Giovanni Iacca is an Associate Professor in Computer Engineering at the Department of Information Engineering and Computer Science of the University of Trento, Italy, where he founded the Distributed Intelligence and Optimization Lab (DIOL). Previously, he worked as postdoctoral researcher in Germany (RWTH Aachen, 2017-2018), Switzerland (University of Lausanne and EPFL, 2013-2016), and The Netherlands (INCAS3, 2012-2016), as well as in industry in the areas of software engineering and industrial automation. He is currently co-PI of the PATHFINDER-CHALLENGE project “SUSTAIN” (2022-2026). Previously, he was co-PI of the FET-Open project “PHOENIX” (2015-2019). He has received two best paper awards (EvoApps 2017 and UKCI 2012). His research focuses on computational intelligence, distributed systems, and explainable AI applied e.g. to medicine. In these fields, he co-authored more than 120 peer-reviewed publications. He is actively involved in the organization of tracks and workshops at some of the top conferences in the field of computational intelligence, and he regularly serves as reviewer for several journals and conference committees.
John McCall is Director of the National Subsea Centre at Robert Gordon University. He has researched in machine learning, search and optimisation for 30 years, making novel contributions to a range of nature-inspired optimisation algorithms and predictive machine learning methods, including EDA, PSO, ACO and GA. He has 150+ peer-reviewed publications in books, international journals and conferences. These have received over 2700 citations with an h-index of 24. Professor McCall has made a strong contribution to the theory and practice of estimation of distribution algorithms EDA and has been active in this area since 2004. He has made many contributions to the use of Markov Random Fields in EDAs and also developed RKEDA for special application in permutation spaces. He has applied EDAs to several real world problems including cancer chemotherapy, agricultural biocontrol, prostate cancer staging, offshore energy exploration, flow metering and analysis and transport network design. Professor McCall and his research team at RGU specialise in industrially-applied optimization and decision support, working with major international companies including BT, BP, EDF, CNOOC and Equinor as well as a diverse range of SMEs. Major application areas for this research are: vehicle logistics, fleet planning and transport systems modelling; predictive modelling and maintenance in energy systems; and decision support in industrial operations management. John and his team attract direct industrial funding as well as grants from UK and European research funding councils and technology centres. Professor McCall is a founding director of Celerum, which provides consultancy and Optimisation as a Service (OaaS) software, specializing in freight logistics. He is also a founding director and CTO of PlanSea Solutions, which focuses on marine logistics planning. HE has served on a number of industry advisory bodies including the OGTC Academic Panel, and the ScotlandIS - SDS Digital Skills Partnership Advisory Board. He chaired the Education Board of The Data Lab Technology Centre from 2014 – 2017. Professor McCall has served as a member of the IEEE Evolutionary Computing Technical Committee, an Associate Editor of IEEE Computational Intelligence Magazine and the IEEE Systems, Man and Cybernetics Journal, and he is currently an Editorial Board member for the journal Complex And Intelligent Systems. He frequently organises workshops and special sessions at leading international conferences. Most recently, he co-organised the Workshop on Evolutionary Computation and Explainable AI (ECXAI) at GECCO 2022. This was the first major workshop on explainable AI held at a major conference in evolutionary computation and attracted significant interest with over 100 attendees, over 10% of attendees. Professor McCall is currently co-editing a special issue of TELO on Evolutionary Computation and Explainable AI. In January 2022, Professor McCall attended Dagstuhl seminar 22182 where he presented on EDAs, Structure and Epistasis, on concepts of essential and inessential structure discovery in EDAs. He also lead an introductory discussion session on explainability between EDA and Theory researchers at the seminar.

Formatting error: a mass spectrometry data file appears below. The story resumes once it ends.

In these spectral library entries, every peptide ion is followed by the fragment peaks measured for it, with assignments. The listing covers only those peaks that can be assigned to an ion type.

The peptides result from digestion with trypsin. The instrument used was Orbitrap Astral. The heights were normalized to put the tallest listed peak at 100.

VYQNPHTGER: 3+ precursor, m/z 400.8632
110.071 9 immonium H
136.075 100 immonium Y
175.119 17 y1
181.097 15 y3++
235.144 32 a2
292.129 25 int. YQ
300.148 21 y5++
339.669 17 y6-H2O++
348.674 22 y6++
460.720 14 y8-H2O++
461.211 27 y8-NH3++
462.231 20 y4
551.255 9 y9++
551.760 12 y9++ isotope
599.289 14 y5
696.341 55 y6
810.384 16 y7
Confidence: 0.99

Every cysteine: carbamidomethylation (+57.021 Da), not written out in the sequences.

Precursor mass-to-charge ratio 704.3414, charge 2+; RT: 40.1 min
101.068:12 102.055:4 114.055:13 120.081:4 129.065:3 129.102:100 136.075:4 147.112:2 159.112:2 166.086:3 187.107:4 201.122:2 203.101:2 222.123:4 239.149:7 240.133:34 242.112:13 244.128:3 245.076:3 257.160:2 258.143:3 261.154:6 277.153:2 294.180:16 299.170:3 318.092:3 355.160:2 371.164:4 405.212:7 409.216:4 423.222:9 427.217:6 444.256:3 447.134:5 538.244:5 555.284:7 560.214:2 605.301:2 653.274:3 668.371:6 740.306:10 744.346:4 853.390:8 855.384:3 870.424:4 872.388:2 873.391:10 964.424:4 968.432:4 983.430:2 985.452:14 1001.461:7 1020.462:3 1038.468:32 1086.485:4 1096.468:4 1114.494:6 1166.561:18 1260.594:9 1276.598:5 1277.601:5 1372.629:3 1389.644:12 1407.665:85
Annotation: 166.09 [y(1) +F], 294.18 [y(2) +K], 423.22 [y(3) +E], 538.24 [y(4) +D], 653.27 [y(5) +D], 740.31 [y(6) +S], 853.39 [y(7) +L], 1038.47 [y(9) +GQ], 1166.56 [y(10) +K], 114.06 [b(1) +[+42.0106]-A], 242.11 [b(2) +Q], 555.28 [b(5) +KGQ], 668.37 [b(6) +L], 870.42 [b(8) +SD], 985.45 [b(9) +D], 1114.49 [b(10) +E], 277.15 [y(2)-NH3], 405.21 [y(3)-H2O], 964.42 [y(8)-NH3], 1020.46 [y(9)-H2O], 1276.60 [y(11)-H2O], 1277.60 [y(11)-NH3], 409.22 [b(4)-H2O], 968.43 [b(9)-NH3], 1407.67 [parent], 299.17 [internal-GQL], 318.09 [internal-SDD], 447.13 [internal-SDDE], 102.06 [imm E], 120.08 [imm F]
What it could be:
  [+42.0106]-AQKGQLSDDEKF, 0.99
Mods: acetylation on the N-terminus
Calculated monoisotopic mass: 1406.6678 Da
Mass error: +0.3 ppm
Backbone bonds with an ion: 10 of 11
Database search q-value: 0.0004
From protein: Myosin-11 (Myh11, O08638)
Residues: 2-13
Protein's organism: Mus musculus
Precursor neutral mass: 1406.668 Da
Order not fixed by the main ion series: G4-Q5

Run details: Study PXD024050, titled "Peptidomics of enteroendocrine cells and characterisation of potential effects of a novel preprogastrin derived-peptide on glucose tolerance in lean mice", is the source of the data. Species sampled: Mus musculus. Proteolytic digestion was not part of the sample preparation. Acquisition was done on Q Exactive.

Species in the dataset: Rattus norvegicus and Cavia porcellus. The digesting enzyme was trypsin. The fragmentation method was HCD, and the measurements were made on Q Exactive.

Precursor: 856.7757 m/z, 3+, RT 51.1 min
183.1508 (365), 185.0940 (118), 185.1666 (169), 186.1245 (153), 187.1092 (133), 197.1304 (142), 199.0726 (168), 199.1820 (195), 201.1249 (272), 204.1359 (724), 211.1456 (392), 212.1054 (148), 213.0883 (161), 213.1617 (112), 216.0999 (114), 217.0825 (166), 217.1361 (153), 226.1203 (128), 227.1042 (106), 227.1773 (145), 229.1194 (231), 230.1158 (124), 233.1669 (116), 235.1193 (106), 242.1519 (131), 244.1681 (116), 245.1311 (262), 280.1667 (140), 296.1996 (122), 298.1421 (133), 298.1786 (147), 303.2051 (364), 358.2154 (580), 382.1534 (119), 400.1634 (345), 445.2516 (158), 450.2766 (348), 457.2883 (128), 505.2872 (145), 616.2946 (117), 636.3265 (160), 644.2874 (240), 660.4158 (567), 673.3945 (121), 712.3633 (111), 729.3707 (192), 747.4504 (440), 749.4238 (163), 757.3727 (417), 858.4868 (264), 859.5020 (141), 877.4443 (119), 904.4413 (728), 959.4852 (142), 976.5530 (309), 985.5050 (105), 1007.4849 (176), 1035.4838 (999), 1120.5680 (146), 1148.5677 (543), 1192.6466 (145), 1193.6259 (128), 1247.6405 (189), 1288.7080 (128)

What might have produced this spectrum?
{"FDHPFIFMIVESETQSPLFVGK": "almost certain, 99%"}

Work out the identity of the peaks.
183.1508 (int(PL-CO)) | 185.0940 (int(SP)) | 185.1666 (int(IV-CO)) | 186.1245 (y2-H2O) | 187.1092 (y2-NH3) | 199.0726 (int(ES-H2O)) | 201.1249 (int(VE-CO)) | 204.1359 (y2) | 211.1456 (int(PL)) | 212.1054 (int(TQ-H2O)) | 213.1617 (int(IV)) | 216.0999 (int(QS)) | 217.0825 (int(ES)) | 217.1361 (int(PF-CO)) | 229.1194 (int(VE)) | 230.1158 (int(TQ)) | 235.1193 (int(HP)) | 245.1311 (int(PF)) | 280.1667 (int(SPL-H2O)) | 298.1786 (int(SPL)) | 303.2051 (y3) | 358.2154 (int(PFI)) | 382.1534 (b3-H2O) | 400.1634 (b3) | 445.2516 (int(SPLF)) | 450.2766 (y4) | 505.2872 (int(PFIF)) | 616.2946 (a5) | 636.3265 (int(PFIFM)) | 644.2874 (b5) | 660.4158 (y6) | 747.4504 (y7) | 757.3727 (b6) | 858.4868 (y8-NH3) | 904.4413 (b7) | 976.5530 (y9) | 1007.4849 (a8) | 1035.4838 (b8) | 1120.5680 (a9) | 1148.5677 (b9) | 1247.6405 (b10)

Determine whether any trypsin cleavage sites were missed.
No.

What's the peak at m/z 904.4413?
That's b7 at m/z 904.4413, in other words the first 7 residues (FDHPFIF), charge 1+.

David Walker is a Lecturer in Computer Science at the University of Plymouth. He obtained a PhD in Computer Science in 2013 for work on visualising solution sets in many-objective optimisation. His research focuses on developing new approaches to solving hard optimisation problems with Evolutionary Algorithms (EAs), as well as identifying ways in which the use of Evolutionary Computation can be expanded within industry, and he has published journal papers in all of these areas. His recent work considers the visualisation of algorithm operation, providing a mechanism for visualising algorithm performance to simplify the selection of EA parameters. While working as a postdoctoral research associate at the University of Exeter his work involved the development of hyper-heuristics and investigating the use of interactive EAs in the water industry. Since joining Plymouth Dr Walker’s research group includes a number of PhD students working on optimisation and machine learning projects. He is active in the EC field, having run an annual workshop on visualisation within EC at GECCO since 2012 in addition to his work as a reviewer for a number of EC-related journals. He is a member of the IEEE Taskforce on Many-objective Optimisation. At the University of Plymouth he is a member of both the Centre for Robotics and Neural Systems (CRNS) and the Centre for Secure Communications and Networking.